There’s plenty for Austin youth to do: Check out these activities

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Several community-based organizations joined the 15th Police District’s youth collaboration meeting to highlight programs available for Austin’s youth.

Officer William Martinez, who serves as the youth liaison for the 15th District CAPS office, said Austin’s youth “want their voices heard” and there are several programs that offer a “platform for the youth to do that.”

“We are just guiding them, so it’s not necessarily us. It’s all the youth and all the hard work that we do,” Martinez said at the Oct. 20 meeting.

Chris Thomas, founder of the youth mentoring nonprofit YourPassion1st, shared upcoming opportunities for West Side teenagers and young adults.

A program focused on art therapy and creative conversations will launch later this year. It will be similar to the murals created for several West Side block clubs earlier this year, he said. It is a recipient of the city’s Together We Heal Creative Place Program.

Local organizations Taproots Inc. and Antidote Inc., among others, will join in a 19-month project to explore opportunities for an open lot near to Central Avenue to become a place that “brings community together” through art healing.

Young adults are invited to participate in an initial conversation about the program on Nov. 12 at 11 a.m., tentatively planned to be held at Austin Town Hall. For more information, visit website.

Sarah’s Inn invites high school students to join their Youth Committee program. The high schoolers meet every other Thursday to participate in activities to end gender-based violence in their communities. Chidori Lively, prevention program supervisor, said the group talks about love, what love actually looks like, and the different intersections of love and violence. To sign up for the program, click here.

The 15th District CAPS office has two programs for youth. The Station Exploration program gives youth and community members an opportunity to tour the police station and learn what the police district does day to day.

“Their first time at the police station shouldn’t be where they’re being taken in for something … or a family member was taken into a police station where it’s a scary event,” Martinez said.

The police district also offers an educational program about law enforcement for youth-facing organizations. Officers visit schools or community organizations to educate and empower the youth, he said. The visits can range from an hour to a program lasting eight to 12 weeks. For more information, call the CAPS office at 312-743-1440.

Uniting Voices Chicago, formerly known as Chicago Children’s Choir, has a neighborhood choir group in Austin. The group meets at the Austin Public Library and is open to kids ages 8-18.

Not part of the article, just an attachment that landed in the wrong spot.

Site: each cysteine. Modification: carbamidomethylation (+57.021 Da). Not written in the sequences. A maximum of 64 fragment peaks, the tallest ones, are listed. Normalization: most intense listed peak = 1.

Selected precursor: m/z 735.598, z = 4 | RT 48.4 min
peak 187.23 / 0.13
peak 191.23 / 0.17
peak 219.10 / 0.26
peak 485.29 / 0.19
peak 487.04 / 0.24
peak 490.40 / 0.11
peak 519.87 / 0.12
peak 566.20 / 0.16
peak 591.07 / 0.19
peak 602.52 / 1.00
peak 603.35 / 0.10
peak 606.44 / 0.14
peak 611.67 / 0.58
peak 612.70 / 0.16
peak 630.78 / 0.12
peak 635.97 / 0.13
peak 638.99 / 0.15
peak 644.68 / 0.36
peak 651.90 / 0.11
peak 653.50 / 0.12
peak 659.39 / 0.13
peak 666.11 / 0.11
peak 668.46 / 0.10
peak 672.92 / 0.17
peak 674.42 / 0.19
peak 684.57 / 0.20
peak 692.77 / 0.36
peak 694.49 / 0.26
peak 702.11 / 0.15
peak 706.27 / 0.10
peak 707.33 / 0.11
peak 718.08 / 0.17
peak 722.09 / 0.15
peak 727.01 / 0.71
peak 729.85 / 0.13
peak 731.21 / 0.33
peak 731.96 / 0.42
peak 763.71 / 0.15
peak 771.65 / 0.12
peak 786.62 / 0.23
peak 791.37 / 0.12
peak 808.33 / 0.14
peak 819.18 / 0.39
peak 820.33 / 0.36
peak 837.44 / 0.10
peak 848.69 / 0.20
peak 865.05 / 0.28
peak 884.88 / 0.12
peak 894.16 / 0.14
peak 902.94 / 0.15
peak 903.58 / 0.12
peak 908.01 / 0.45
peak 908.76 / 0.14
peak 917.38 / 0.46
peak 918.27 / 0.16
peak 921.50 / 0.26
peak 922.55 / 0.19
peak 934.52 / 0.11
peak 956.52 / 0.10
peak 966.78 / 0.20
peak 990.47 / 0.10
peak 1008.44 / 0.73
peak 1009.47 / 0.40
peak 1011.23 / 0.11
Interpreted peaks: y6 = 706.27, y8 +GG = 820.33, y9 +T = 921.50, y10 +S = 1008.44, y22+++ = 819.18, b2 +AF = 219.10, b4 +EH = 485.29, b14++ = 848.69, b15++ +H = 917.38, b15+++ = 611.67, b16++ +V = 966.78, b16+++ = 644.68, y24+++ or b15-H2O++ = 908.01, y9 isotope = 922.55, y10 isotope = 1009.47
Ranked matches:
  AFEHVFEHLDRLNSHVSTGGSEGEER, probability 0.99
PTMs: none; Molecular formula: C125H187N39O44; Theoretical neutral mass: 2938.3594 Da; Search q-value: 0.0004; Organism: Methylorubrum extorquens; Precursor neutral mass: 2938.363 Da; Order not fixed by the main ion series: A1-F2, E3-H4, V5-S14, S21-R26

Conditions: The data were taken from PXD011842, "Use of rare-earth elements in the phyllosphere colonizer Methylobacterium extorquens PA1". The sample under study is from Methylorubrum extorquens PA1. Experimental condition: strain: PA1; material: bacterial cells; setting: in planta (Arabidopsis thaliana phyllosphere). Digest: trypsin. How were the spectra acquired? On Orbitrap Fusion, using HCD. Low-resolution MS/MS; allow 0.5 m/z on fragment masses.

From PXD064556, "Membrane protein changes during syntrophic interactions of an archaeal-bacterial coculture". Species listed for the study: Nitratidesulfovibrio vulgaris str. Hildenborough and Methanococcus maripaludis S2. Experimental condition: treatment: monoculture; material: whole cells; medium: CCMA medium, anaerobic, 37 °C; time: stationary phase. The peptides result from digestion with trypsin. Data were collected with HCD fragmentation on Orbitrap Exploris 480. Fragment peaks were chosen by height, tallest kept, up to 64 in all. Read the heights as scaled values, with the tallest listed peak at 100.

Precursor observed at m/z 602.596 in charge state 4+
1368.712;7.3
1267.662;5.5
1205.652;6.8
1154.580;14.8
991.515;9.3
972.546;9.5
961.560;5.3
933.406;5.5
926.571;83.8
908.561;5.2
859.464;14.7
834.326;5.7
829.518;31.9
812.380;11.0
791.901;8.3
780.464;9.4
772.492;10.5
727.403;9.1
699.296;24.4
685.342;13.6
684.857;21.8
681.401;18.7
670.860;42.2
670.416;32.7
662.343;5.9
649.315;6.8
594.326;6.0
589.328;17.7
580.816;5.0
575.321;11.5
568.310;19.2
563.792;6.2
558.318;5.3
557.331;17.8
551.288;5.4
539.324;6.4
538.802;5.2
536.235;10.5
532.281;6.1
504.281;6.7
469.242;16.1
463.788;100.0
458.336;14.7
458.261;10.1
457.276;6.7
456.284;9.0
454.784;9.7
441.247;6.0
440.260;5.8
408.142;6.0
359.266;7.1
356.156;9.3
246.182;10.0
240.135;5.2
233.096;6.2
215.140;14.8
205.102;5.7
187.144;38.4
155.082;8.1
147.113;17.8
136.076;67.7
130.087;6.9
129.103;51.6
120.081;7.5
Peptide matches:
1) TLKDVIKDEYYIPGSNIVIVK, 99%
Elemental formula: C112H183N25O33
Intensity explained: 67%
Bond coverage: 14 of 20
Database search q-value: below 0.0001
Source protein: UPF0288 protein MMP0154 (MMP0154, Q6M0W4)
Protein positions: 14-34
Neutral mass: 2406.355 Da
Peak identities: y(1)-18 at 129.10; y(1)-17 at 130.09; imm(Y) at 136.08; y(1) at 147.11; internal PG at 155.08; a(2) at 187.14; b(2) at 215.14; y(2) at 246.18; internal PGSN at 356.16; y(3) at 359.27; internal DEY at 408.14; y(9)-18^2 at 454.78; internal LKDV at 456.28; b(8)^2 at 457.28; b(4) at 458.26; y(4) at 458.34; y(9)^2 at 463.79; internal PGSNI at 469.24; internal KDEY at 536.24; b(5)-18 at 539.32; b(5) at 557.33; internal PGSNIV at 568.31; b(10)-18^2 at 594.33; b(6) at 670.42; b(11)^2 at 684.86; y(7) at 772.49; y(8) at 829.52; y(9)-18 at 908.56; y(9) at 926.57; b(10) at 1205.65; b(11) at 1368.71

Project Exploration is a free after-school STEM program for K-8 students than runs Monday through Friday from 2 to 6 p.m. at Bethel New Life. Students get free snacks, homework tutoring and participate in programs that introduce them to STEM, such as creating video apps. To enroll in their fall programs, visit their website.

Other resources available for youth and their families include:

Hope Church’s Food Pantry, 5900 W. Iowa St.: Open every Friday from 12 to 2 p.m.

Free high-speed Internet: Chicago Public Schools students and their families may be eligible to get high-speed internet or a district-provided hotspot at no cost through the Chicago Connected program. To review their eligibility, students can go to

Job opportunities with the Chicago Park District: Youth and adults can apply for jobs with the Chicago Park District. To find jobs and complete an application, visit the job portal available at

Digital literacy workshops for adults and seniors: Project Exploration offers free workshops for adults to get started on using computers and learn digital tools like Google programs and Microsoft Office. Adults can also build a resume, use financial planning tools and learn to keep kids safe online. To receive more information, residents can sign up using this form.

Martinez reminded attendees of upcoming events where families can get resources for Thanksgiving, including the annual turkey giveaways by Black McDonald’s Operators Association and BUILD Chicago.

More details will be shared closer to the events, he said. “We want to make sure that the families have the opportunity to enjoy Thanksgiving as a family and not worry about costs.”

Attendees stressed the importance of working together to ensure youth and their families know about the opportunities available in their community.

Crystal Dyer, founder of the Chicago Austin Youth Travel Adventures, shared a website that continuously lists Austin community events. Community-based organizations can also submit events to be featured on the calendar for free. To find or list events, visit the Austin Residents Coalition website.

“We’re all kind of sometimes siloed versus really taking the time to create that plan at the beginning of the year, even before the year starts so that we can just better connect,” Chris Thomas, founder of YourPassion1st said.

“Austin has everything if you think about it. Anything that we need is in Austin, but we don’t know about or the knowledge isn’t shared,” Martinez added.

He said the 15th District’s youth committee’s goal is to partner up and build a coalition of organizations that consistently offers resources for Austin’s youth.

“Everyone is welcome, and everyone has the ability to partner.”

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